By Mark Ward
Technology correspondent, BBC News website
Gambling is hugely popular, especially with tech-savvy criminals.
Gambling sites have been hit hard by the attacks
Many extortionists are targeting net-based betting firms and threatening to cripple their websites with deluges of data unless a ransom is paid.
But now deep defences are being put in place by some of the UK's biggest net firms to stop these attacks.
Increasing numbers of attacks and the huge amounts of data being used to try to bump a site off the web are prompting firms to adopt the measures.
"Net firms are realising that it's not just about anti-virus and firewalls," said Paul King, chief security architect at Cisco. "There are more things that can be done in the network to protect data centres."
Mr King said the only way to properly combat these so-called Distributed Denial-of-Service attacks was with intelligent net-based systems.
Many of the gambling sites suffering DDoS attacks are in offshore data and hosting centres, so any large scale data flood could knock out access to many more sites than just the one the criminals were targeting, said Mr King.
This overspill effect was only likely to grow as attacks grow in size and scale.
Malcolm Seagrave, security expert at Energis, said the most common types of attacks hit sites with 10 megabytes of data over short periods of time. Bigger attacks sending down 200 megabytes of traffic or more were rarely seen, he said.
"It does feel like they are turning the dial because you see this traffic gradually growing," he said.
So far there have been no attacks involving gigabytes of data, said Mr Seagrave.
Attack traffic can be hard to pick out
However, he added that it was only a matter of time before such large attacks were mounted.
Maria Capella, spokeswoman for net provider Pipex, said that when DDoS attacks were at their height, customers were getting hit every four to five days.
The defences being put in place constantly monitor the streams of data flowing across networks and pluck out the traffic destined for target sites.
"It's about understanding what's genuine traffic and keeping attack traffic from going to the site," she said.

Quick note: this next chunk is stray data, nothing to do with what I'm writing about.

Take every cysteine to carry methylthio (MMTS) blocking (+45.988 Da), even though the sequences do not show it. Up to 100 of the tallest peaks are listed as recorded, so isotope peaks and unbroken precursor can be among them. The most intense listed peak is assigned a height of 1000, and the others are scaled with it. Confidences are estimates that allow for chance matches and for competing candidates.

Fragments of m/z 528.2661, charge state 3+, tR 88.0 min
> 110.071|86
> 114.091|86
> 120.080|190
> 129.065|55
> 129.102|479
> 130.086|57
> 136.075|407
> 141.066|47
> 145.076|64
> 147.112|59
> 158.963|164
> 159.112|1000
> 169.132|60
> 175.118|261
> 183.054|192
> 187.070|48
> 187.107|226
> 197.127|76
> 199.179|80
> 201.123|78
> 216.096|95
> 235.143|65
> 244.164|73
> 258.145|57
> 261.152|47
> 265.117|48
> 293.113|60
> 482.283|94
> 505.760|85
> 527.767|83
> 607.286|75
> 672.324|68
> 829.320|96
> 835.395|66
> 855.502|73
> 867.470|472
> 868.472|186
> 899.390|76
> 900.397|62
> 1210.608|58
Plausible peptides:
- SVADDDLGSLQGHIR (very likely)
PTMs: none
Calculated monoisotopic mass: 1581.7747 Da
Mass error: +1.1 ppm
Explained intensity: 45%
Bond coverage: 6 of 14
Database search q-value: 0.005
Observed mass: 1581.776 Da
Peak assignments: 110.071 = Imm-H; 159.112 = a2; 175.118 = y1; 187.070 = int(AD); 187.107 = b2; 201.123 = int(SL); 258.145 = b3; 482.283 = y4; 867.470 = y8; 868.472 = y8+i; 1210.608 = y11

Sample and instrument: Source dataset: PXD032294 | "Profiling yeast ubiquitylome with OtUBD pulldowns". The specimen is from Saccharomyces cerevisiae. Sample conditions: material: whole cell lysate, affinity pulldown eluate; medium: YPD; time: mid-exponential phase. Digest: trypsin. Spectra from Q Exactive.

"We study the profile of their traffic and as soon as we see an anomaly in the profile that's when we start to get the backbone engineering boys to see if we are going to sustain an attack," said Ms Capella.
This traffic can be hard to spot because DDoS attacks typically use thousands of computers in many different countries, each participating machine only sends a small part of the entire data flood.
Typically these computers have been infected by a virus or worm which reports its success and the net address of compromised machines back to the malicious hacker or hi-tech criminal that set off the virus.
Hijacked computers are known as zombies or 'bots and collections of them are called 'bot nets. Many spammers rent out 'bot nets to help them anonymously send junk mail.
Most of the zombies are based outside the country that hosts the target site so getting the attacking PCs shut off can be difficult.
Many home PCs have been hijacked to take part in net attacks
Often Pipex and other net suppliers do get advance notice that an attack is about to happen.
"The serious players tend to precede an attack with some kind of ransom e-mail," said Ms Capella.
"We ask, as part of the service we provide, that customers notify us of anything they have in advance that would give us forewarning."
Once an attack is spotted dedicated net hardware takes over to remove the attack traffic and ensure that sites stay up.
Energis took a similar approach, said Mr Seagrave.
"We have technology out there that allows us to detect attacks in minutes rather than let network engineers spend hours pulling the information together," said Mr Seagrave.
Also net firms were starting to work more closely together on the problem of DDoS attacks and pool information about where they are coming from.
Information gathered on attacks and where they originated has led to some arrests.
He said Energis also did its own intelligence work to get in insight into which sites criminal gangs plan to target.
"We have people in places where they shouldn't be, monitoring tech sites," he said.
Sometimes though, he said, spotting the next victim was easy.
"You can see them going alphabetically through the list with the gambling sites, trying one after another," said Mr Seagrave.